All experiments were successful, with the ultimate test employing the actual oil-water-gas combination from the Troll field. An experiment using a model of scale 3.5:1 showed that separation was almost an order of magnitude better than for the standard momentum breaker (around 100 ppm oil in water as compared to 1,000 ppm for the standard system). However, when using the Snail as inlet device, only modest additional improvements resulted through use of plate package internals, so these were not installed in the subsea Troll Pilot separator.

Fram Vest

The new inlet device's spiral configuration appeared to offer significant potential for many other applications, including floating platforms, hence the decision to include a Snail in a Split Flow separator for the Fram Vest project. In this case, the separator was to be mounted in front of the existing separation train of the Troll C platform to de-bottleneck the existing production system prior to the Fram Vest tie-in.

As the anticipated fluid velocities were significantly different from those of the pilot tests, the extrapolations of the results to the actual Fram Vest conditions were validated through computational flow dynamics (CFD) simulations. Subsequent design of the Fram Vest Snail device was then based on the existing test results, scaled to the specific operating conditions, and verified by simulations in two-phase flow.

Cut-away of Prosernat's Split Flow separator:
Click here to enlarge image

The CFD code Fluent (version 5) was used to study flow behavior. This code can calculate the flow of several stratified incompressible fluids. The design studies employed a liquid (oil) and a natural gas, with properties (density, viscosity, and surface tension) corresponding to the design service conditions.

In addition to the Snail's internals, two external domains were included in the model, beyond the gas and liquid outlets, to apply realistic boundary conditions and to provide representative flows in the outlet sections. Above the gas outlet, a fluid domain was modeled between the top cover of the Snail and the wall of the pressure vessel. Below the liquid outlet, a fluid domain was also modeled between the outlet and the internal plate located under the device.

At the device's inlet, true liquid and gas velocities for the actual phase section fractions were used to ensure conservation of the fluid's energy, as well as its volumetric and mass flow rates.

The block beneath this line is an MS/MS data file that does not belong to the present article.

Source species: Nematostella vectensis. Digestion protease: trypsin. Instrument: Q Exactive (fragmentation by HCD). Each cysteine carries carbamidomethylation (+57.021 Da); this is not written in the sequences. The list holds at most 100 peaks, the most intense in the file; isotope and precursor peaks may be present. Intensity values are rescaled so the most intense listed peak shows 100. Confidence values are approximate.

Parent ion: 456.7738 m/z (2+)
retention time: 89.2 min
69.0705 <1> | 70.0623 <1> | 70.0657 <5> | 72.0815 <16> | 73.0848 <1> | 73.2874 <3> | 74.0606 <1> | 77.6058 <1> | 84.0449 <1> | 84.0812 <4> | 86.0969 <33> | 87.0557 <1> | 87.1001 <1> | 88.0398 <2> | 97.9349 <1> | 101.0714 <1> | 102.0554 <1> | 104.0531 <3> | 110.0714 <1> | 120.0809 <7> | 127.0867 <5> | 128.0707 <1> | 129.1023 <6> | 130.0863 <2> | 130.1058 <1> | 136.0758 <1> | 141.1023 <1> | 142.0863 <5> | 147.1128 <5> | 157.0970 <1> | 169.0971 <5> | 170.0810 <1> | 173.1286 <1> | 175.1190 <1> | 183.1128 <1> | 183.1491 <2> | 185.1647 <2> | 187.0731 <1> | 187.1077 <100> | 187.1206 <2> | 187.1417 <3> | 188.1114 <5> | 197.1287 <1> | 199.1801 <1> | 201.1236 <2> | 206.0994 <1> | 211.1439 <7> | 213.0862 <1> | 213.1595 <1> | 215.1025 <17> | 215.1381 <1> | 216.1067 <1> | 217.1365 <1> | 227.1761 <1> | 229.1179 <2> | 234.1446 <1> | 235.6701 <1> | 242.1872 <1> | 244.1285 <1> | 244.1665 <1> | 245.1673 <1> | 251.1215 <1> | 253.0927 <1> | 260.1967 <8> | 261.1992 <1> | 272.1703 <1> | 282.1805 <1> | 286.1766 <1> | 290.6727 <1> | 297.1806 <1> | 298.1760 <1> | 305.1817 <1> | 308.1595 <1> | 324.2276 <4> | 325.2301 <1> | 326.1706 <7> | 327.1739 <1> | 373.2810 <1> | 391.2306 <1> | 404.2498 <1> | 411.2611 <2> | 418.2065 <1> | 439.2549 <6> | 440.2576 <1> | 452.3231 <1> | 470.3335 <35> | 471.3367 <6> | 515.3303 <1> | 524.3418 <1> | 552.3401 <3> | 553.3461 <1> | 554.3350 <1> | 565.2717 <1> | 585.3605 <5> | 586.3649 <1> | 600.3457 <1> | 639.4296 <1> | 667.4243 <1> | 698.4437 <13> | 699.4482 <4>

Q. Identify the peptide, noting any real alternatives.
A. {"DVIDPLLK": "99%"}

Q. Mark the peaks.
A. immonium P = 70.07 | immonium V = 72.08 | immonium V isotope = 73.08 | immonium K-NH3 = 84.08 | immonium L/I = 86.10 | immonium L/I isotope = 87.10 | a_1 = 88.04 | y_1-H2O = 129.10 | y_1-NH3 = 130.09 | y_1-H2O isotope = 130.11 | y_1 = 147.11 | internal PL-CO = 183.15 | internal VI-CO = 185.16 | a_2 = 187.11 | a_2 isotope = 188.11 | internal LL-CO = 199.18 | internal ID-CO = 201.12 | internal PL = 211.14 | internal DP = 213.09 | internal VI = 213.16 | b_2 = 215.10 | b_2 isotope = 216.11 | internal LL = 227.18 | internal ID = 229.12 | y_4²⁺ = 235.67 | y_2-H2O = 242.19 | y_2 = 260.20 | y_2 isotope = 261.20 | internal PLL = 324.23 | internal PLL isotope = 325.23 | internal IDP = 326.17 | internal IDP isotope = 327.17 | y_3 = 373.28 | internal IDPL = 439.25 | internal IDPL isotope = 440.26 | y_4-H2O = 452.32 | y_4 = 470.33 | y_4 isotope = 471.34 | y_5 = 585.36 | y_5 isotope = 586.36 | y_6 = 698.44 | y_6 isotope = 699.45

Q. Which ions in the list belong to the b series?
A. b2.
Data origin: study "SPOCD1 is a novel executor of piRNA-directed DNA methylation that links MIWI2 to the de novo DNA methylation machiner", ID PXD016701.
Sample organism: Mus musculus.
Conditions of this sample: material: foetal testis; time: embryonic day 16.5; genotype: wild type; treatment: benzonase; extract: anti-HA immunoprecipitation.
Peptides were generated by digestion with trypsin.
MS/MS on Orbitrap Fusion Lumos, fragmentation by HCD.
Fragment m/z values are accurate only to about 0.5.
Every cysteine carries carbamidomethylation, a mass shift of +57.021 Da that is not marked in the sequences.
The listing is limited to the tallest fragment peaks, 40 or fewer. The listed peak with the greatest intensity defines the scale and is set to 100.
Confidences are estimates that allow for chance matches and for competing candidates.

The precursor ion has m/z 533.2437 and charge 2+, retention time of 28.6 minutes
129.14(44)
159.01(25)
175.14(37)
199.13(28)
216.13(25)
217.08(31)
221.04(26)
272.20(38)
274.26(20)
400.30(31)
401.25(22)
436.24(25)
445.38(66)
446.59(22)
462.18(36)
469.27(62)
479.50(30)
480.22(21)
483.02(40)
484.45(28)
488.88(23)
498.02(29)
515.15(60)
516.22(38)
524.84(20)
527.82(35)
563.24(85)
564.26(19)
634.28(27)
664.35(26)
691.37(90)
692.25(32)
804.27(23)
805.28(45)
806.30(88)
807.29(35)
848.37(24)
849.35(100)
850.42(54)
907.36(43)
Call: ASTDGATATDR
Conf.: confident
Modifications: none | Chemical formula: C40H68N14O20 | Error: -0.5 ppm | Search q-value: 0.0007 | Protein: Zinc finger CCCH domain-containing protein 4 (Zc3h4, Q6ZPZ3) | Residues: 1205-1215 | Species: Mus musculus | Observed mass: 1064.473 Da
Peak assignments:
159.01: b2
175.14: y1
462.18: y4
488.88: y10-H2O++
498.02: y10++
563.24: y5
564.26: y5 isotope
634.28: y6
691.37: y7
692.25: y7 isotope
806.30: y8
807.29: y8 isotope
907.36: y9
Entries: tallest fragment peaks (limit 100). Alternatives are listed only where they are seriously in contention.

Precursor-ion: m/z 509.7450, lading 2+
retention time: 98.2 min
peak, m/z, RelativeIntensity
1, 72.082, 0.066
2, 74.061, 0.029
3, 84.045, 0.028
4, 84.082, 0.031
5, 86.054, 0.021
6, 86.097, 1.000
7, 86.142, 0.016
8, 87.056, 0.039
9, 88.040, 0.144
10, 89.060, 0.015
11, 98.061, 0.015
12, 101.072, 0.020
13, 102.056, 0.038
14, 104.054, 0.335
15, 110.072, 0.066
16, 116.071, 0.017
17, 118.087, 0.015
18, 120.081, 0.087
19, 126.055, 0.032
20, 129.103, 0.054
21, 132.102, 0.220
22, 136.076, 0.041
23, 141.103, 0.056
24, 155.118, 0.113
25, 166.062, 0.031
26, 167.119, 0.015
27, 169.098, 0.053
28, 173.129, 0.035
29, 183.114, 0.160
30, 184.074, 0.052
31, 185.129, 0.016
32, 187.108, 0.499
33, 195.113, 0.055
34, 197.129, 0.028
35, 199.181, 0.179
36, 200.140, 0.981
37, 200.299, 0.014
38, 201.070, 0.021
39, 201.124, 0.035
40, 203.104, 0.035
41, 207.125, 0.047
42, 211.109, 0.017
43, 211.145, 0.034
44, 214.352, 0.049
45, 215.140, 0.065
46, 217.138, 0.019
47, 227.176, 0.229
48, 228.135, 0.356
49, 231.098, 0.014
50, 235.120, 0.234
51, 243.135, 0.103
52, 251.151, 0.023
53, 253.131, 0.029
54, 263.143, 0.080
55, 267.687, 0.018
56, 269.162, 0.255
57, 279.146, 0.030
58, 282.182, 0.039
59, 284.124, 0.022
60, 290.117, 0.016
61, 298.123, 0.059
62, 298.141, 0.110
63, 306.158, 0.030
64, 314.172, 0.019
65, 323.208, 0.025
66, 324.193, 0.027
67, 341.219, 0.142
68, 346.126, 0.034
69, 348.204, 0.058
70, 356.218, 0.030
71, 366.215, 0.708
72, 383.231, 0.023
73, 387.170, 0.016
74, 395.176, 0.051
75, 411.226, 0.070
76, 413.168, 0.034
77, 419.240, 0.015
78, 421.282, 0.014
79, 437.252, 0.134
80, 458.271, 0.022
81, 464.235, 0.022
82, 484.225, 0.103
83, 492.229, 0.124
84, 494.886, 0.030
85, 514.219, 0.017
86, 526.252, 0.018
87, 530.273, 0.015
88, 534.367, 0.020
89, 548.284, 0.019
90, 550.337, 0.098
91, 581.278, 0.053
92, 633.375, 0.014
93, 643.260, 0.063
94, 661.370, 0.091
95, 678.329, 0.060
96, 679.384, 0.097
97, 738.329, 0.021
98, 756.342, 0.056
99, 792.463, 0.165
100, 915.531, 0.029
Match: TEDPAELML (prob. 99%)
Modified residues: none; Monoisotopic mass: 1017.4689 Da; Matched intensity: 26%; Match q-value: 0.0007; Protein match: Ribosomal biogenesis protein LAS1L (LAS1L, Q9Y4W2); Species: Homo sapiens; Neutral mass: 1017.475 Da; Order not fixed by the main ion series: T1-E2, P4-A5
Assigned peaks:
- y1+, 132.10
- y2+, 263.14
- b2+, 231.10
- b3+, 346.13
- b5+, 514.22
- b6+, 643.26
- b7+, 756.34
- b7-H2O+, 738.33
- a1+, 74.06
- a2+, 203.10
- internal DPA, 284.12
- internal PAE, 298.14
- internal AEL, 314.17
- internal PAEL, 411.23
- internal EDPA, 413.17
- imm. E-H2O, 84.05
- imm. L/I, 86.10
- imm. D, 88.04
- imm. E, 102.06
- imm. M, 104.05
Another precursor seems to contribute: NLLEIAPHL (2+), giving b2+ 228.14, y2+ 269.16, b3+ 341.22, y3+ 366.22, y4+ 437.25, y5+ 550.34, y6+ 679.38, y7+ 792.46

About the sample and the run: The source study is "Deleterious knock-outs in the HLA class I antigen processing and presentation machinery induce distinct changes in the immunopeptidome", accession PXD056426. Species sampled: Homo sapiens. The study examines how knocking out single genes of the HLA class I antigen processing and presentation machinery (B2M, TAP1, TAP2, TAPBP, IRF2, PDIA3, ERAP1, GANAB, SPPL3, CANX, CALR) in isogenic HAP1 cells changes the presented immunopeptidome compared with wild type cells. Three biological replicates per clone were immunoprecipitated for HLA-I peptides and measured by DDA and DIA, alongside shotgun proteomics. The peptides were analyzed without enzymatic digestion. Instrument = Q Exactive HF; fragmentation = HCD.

As the slug characteristics were given in term of superficial velocities, the true fluid velocities were calculated with the hydrodynamic model used in IFP's multiphase transient analysis software Tacite.

Other boundary conditions were:

  • The mean separator pressure was applied at the boundary of the modeled domain at the top of the device, with a small vertical gradient given by the gas specific gravity
  • The lower outlet of the device was modeled with a 100-mm deep liquid layer flowing on the internal plate system, covered by a gas domain. The separator pressure was applied on the boundary of the gas domain with the same gradient as in the upper part. Several schemes were assessed previously, but this one provided the best results and insured that the outlet flow could be a mixture of liquid and gas.

An analysis was performed with the Snail sizes and inlet flow conditions previously tested. This provided a reference case to validate the model and simulation results and a basis to estimate (by comparison) whether the new design would be acceptable. Subsequently, one simulation was performed for the actual Fram Vest design operating conditions, with two further simulations corresponding to two cases of slug conditions.

The CFD simulations proved first that the initial Snail dimensions were well adjusted to the flow conditions considered previously, but that liquid flow was more perturbed with the new inlet flow conditions. Although most of the liquid stayed confined in the device, partial overflows appeared above the internal spiral wall of the device for the two slug cases. Some liquid droplets became detached and were carried over through the gas outlet.

In light of these findings, the height of the Snail's vertical drum was modified to avoid overflows of liquid over the spiral internal wall and carry-over of liquid droplets by gas. In addition, a horizontal stiffener placed at top of the spiral wall, on the interior side, was modified to contribute to prevent liquid overflows.

The simulations showed that the new inlet diverter concept developed initially for the subsea Troll Pilot could be modified for Fram Vest. CFD simulations enabled validation of the extrapolation rules that were subsequently employed to optimize design of the Snail for this new project.

Implementation of the Snail in a Split Flow separator allows simplification of the internals in the bottom section of the separator, where oil and water are separated. This will help minimize maintenance operations. It is now thought that the concept could be extended to many different types of separation applications, including the revamp of existing under-performing separators.